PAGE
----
A Research Afterthought, Moving Forward

I really enjoyed my research project this summer and am very grateful to have had the opportunity to conduct both domestic and international research on my topic. Big thanks to the Charles Center and to everyone who supports the Charles Center.

Yesterday I returned from  trip to western China during which I traveled through Xinjiang, Gansu and Qinghai. Now that fall has arrived, I am going to leave off with an afterthought on my research.

First, this summer has fortified the notion that experience is second to none when it comes to reinforcing knowledge. My research schedule was designed so that I would spend the first half of the summer reading, and the second half examining the real world with the information and concepts that I had come to obtain and understand.

One example: I had read that China was estimated to have around 250,000 MW of wind power potential, not including offshore power. But sitting in Swem, how can I visualize and understand how much potential this actually is? Sure, one can make comparisons to other energy sources for relative estimates. But this is still somewhat abstract. Sometimes we need a shock to our system to wake us up and make us see things more clearly. Last week I was taking an overnight bus from Urumqi to Dunhuang, and I got the shock that I needed. As we entered a vast desert valley, I looked out the right side window and my eyes lit up. Off in the distance stood hundreds of wind turbines ranging from 500mW to 1000mW in size. As I spoke with a friend on the bus who often commutes from Gansu to Xinjiang, he told me that this particular wind farm was 25 kilometers long. On average, a wind turbine with somewhere between 500mW and 1000mW of electricity generation costs anywhere from $3 million to $6 million, depending on a variety of factors. There were hundreds, thousands of turbines in this valley, and this farm is considered relatively small to one located in nearby Dabanchang. My friend notioned for me to look to the left, and after doing so I realized that the land beyond the left side of the road was completely barren. He held up 2 fingers and told me that in two years time, the left side of the valley is going to look exactly like the right side.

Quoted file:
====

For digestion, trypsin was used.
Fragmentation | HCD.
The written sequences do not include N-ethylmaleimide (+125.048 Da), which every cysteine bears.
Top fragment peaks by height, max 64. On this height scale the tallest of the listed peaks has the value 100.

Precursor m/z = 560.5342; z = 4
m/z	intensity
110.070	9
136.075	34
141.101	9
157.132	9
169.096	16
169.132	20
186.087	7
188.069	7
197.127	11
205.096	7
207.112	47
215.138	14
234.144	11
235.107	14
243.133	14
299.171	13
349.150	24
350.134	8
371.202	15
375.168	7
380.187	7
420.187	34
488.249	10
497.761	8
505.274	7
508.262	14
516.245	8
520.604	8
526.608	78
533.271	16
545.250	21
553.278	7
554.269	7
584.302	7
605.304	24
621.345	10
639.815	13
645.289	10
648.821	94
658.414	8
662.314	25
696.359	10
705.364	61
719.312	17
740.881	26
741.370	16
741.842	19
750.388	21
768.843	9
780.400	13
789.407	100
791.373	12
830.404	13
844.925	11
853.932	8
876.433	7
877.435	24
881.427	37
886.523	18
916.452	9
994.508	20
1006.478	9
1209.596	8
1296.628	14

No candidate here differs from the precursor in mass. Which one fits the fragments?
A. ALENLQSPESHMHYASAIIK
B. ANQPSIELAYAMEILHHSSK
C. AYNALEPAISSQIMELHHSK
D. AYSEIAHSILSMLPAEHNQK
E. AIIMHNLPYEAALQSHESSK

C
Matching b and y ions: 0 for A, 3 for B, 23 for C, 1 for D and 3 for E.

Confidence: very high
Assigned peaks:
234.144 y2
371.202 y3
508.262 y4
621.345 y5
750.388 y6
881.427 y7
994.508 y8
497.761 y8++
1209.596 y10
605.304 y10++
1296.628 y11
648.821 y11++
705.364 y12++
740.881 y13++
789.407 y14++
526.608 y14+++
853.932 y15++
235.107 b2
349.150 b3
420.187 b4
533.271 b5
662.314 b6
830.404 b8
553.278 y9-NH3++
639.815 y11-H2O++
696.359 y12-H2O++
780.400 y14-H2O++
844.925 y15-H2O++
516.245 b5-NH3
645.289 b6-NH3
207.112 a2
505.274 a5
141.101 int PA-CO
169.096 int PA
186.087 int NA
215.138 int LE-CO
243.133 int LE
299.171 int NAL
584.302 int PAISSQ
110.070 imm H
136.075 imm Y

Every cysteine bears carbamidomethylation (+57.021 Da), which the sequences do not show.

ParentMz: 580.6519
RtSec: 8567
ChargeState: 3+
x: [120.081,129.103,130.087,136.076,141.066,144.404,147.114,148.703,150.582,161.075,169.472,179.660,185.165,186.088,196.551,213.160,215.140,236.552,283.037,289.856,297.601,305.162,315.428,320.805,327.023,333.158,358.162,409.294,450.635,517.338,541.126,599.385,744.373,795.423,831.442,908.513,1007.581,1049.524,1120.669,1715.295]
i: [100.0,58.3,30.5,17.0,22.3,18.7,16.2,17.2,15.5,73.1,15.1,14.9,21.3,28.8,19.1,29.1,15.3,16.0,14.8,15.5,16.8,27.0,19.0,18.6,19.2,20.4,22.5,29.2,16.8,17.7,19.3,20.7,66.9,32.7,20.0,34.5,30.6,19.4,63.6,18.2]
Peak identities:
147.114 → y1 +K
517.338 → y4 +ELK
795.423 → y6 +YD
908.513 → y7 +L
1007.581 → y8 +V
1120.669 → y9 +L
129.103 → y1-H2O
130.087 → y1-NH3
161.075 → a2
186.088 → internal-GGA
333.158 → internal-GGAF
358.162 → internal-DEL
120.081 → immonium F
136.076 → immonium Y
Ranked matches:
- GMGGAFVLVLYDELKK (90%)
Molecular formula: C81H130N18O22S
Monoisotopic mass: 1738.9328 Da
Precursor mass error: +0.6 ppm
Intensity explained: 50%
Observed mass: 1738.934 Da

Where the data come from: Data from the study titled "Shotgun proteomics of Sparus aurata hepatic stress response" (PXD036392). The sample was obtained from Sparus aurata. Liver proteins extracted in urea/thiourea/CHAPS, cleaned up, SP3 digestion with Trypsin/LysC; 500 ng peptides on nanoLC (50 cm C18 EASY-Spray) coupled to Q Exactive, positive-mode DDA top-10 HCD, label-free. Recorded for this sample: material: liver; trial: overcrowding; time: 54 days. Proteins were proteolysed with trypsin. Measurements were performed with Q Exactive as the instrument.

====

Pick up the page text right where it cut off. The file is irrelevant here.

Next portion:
This summer has been a productive few months for me. While I am now gearing myself towards Mandarin, I am too interested in both China’s energy security quest and its effects on the U.S. and international relations to stop my research. Western wind power development is a small but important piece of China’s energy security puzzle and I am fascinated by it even more after having traveled to the areas with the greatest wind power development potential.

Until Next Time,

Austin